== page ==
The Resume – What is it ?
Now a day, do a search on the web on the word “Resume” and you can come up with a number of resume services and mostly types. The two most common that appear are the chronological resume and the functional resume. Another popular form of writing one’s career experience is utilizing the Curriculum Vitae (CV). The CV, used mostly in foreign countries or by educators and scientist, is a detailed, lengthy and structured listing of education, publications, projects, awards and work history. A Curriculum Vita is mostly considered for mid-career (professional) candidates and may be lengthy. In this section we will focus on the chronological and functional resume.
1. What Is a Resume? A Resume is your marketing tool, one that identifies your objectives, experience, and accomplishments. It provides the reader with information that can demonstrate where your career is heading, or what your future goals are. It is not about your past jobs or positions, it is about how you accomplished your duties at those jobs, your skills, how successful you were, about your performance, and where you are heading with your career; in essence it is about YOU.
If you have ever written or read a Resume, you will note that most people describe their past job responsibilities with “responsibilities included…” You can improve your resume ten-fold by avoiding these type of standardized phrases. Focus, instead, on your job accomplishments.
As an introduction, begin your resume with your Career / Job Objective. Identify your job target (objective), but remember to be as concise as possible; this should be accomplished with one brief sentence.
If you are new in the job market, you may have limited “job experience.” Use volunteer work, part-time jobs, seasonal jobs or educational experience. If you have a long career history, how far should you go? As far back as necessary; keep in mind that you should try to keep your resume as short as possible. You can avoid high school information, hobbies, religious or ethnic affiliations, unless it is directly relevant to your job objective. Concentrate on what you can do for the employer; what you, will bring to the table; what benefits they will get should they hire you, etc. Remember there are more appropriate words you can use in Job Titles, and key words to describe your job function.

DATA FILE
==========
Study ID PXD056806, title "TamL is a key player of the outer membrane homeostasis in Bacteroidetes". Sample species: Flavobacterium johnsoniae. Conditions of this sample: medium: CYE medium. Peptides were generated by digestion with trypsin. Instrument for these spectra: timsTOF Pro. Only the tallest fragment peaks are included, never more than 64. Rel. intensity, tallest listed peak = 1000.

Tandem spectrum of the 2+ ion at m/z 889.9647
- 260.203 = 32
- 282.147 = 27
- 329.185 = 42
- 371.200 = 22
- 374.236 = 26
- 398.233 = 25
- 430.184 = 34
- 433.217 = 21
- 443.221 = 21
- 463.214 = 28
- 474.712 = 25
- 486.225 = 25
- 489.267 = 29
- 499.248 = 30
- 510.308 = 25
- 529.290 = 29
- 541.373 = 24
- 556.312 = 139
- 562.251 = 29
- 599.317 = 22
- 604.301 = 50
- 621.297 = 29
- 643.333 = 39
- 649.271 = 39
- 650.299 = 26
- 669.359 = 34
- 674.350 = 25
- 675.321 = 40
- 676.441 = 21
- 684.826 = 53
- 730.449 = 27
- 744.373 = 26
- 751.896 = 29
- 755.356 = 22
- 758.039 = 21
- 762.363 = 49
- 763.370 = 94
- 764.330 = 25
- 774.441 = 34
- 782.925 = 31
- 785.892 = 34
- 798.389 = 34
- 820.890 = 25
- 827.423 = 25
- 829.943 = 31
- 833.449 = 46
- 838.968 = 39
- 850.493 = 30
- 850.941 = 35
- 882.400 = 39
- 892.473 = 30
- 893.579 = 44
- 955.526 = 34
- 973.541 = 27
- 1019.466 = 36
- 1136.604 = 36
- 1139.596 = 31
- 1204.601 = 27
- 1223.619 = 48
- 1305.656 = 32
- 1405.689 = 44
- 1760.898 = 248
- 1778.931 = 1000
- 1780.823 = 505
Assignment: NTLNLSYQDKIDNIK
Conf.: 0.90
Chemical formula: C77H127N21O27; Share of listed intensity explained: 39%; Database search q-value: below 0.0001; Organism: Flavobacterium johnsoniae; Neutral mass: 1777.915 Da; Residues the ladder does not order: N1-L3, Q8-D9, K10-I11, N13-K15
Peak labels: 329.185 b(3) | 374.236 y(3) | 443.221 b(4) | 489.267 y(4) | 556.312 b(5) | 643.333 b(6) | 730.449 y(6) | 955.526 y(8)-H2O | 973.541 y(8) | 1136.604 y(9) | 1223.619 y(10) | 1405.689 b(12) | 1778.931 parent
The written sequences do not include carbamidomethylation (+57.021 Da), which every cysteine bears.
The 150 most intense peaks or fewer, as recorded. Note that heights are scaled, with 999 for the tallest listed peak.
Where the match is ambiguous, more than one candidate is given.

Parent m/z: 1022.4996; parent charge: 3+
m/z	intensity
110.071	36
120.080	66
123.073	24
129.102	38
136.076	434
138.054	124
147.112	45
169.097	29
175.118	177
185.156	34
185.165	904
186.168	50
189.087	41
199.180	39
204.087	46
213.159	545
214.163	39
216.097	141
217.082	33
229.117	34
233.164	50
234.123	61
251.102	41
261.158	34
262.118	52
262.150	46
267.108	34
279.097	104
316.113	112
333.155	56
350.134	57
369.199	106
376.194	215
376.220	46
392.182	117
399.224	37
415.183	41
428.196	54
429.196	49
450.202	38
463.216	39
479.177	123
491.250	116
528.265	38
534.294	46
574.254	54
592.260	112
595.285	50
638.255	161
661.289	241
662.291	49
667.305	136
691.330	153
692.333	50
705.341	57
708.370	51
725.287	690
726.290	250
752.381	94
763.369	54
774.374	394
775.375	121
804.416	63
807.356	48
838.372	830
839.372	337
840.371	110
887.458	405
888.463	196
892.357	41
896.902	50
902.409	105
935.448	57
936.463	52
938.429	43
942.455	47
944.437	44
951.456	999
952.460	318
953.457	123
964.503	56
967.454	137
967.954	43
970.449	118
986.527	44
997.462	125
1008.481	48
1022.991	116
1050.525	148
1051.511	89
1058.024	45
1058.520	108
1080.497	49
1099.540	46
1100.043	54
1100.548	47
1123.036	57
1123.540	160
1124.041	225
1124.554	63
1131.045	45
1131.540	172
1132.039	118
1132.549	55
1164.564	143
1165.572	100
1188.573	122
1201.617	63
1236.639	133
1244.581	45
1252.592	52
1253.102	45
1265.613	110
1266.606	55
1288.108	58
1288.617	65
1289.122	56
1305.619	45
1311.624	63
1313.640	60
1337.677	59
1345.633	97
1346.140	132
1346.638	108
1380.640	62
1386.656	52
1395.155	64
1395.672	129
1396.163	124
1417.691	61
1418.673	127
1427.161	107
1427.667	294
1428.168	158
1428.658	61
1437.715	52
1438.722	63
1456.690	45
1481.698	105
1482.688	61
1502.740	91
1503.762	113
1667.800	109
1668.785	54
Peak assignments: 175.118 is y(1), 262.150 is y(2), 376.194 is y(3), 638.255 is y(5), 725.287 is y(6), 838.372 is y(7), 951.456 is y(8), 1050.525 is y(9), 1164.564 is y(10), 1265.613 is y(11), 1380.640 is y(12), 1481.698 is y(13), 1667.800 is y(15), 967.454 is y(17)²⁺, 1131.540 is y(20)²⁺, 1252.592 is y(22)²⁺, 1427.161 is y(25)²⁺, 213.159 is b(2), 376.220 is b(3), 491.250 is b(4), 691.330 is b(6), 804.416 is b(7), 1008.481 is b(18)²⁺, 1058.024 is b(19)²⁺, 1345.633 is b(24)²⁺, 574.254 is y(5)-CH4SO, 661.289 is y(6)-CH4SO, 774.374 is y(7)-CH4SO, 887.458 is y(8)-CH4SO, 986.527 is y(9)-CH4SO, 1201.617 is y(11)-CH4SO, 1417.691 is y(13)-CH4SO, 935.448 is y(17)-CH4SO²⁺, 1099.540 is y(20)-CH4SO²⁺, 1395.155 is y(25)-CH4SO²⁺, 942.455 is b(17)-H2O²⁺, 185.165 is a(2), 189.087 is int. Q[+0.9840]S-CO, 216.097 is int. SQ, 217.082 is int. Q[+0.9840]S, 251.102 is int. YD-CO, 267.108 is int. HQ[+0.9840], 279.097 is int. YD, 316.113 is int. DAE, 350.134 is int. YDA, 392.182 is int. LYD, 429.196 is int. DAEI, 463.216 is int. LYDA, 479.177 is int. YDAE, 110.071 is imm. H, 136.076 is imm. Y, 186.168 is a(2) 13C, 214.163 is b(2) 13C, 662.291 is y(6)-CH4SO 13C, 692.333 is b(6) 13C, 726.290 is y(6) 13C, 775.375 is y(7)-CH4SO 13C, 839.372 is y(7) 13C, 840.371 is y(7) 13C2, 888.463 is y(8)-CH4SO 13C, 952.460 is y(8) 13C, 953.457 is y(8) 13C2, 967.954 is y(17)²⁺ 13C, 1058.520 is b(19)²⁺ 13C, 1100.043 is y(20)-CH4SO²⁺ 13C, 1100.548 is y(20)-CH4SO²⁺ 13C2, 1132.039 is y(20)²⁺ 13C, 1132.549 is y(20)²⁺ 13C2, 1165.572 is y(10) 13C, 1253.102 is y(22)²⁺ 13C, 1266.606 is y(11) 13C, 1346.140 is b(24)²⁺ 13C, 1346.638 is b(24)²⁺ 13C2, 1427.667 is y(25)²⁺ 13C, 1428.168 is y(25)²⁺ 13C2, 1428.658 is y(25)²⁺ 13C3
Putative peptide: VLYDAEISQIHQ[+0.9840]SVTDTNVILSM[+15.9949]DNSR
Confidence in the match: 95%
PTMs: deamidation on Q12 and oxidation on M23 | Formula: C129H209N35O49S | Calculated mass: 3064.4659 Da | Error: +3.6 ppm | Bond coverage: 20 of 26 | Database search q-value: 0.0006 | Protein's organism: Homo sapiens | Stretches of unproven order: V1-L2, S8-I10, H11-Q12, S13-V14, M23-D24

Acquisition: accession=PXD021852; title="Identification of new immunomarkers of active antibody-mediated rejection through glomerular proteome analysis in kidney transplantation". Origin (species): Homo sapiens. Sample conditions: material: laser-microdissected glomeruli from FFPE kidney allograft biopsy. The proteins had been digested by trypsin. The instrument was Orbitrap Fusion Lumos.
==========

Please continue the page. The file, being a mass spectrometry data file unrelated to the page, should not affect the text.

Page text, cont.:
Keep your resume simple and clean. The only question left is which resume format should I use, chronological, functional, or combination of the two.
The chronological resume if perhaps the most commonly used today, in substance and format. The chronological resume is organized by job titles with the most recent position listed first.
Employers tend to prefer the chronological resume because the format lists prior positions beginning with the most current. Employers perceive this resume style as fact-based and easily skimmed.
The Chronological resume is best for job seekers with solid experience and a logical job history; the chronological resume is the most effective. Career changers and those who lack formal on-the-job experience (like new graduates) find this resume the most difficult to write.
The functional resume rearranges employment history into sections that highlight areas of skill and accomplishment.
Some employers dislike functional resumes If they find it difficult to match up skills with actual job titles, level of responsibility and dates of experience. You can, and should, avoid or minimize this objection by including the company name in the “bullet” describing each accomplishment.
If you want to take advantage of the benefits of a functional resume, you must make it easy for employers to visualize your overall chronological work history and link your accomplishment statements to it. NEVER omit at least a bare-bones chronological listing of your work experience, in your functional resume.
The functional resume might be thought of as a “problem solving” format. The functional resume gives you latitude to “make sense” of your work history and match up skills and accomplishments that might not be obvious to the employer in a traditional chronological format. If any of the descriptions below apply to you, you may want to investigate the functional format:
* You have a “mixed bag” work history: no clear thread uniting positions held.
* You are a new graduate or entering the workforce. You must show how the skills you have used in the past (in volunteer or coursework) apply to the job you are seeking.
* Your job titles, such as such as “Administrative Assistant” or “Marketing Coordinator,” do not clearly reflect the level of skills you used.
* You are making a career change–either changing industry (from Hospitals to Pharmaceuticals) or changing occupation (from Manufacturing Technician to Sales Representative.)
A combined resume includes elements of both the chronological and functional formats. It may be a shorter chronology of job descriptions preceded by a short “Skills and Accomplishments” section (or with a longer Summary including a skills list or a list of “qualifications”); or, it may be a standard functional resume with the accomplishments under headings of different jobs held.
There are obvious advantages to this combined approach: It maximizes the advantages of both kinds of resumes, avoiding potential negative effects of either type. One disadvantage is that it tends to be a longer resume. Another is that it can be repetitious: Accomplishments and skills may have to be repeated in both the “functional” section and the “chronological” job descriptions.